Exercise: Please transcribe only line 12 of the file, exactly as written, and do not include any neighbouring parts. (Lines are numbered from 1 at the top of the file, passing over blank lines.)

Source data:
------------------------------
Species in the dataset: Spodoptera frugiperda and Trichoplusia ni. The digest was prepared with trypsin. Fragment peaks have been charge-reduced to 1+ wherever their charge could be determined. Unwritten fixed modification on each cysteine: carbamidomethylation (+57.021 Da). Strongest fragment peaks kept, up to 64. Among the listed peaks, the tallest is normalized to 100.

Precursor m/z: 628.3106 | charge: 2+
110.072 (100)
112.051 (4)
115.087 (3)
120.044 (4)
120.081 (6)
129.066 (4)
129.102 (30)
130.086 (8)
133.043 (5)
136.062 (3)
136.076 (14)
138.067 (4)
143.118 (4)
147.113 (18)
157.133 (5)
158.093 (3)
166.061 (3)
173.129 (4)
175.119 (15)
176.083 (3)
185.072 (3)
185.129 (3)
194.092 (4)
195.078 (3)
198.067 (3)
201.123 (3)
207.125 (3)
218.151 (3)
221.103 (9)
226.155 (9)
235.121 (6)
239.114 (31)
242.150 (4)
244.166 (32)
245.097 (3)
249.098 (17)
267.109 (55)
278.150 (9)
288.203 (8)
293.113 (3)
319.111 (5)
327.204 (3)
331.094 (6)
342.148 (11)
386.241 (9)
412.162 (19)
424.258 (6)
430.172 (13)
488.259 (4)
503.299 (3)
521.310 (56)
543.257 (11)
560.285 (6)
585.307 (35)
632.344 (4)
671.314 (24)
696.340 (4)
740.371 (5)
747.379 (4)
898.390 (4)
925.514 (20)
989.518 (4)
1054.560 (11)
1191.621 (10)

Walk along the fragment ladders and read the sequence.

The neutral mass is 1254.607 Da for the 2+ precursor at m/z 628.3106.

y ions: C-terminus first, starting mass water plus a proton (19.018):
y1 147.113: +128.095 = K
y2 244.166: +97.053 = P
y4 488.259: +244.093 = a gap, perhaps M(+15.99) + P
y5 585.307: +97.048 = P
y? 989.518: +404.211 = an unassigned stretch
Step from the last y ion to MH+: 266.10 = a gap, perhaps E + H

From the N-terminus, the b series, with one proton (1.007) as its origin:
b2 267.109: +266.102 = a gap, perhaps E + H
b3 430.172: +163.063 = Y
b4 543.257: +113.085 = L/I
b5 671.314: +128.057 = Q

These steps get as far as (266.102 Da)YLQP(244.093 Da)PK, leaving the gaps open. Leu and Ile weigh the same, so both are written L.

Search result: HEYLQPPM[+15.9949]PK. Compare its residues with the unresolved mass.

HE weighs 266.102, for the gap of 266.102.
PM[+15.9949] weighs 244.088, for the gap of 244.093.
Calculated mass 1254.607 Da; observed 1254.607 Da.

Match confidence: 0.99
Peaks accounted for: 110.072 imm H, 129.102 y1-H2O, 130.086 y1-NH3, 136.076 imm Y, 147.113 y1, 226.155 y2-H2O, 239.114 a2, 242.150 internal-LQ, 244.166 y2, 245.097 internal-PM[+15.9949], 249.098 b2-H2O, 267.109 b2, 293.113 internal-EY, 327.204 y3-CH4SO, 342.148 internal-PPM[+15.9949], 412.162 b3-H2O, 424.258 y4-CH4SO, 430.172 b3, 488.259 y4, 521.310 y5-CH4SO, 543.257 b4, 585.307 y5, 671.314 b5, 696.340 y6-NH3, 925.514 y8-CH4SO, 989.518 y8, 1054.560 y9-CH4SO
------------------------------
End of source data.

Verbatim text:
136.062 (3)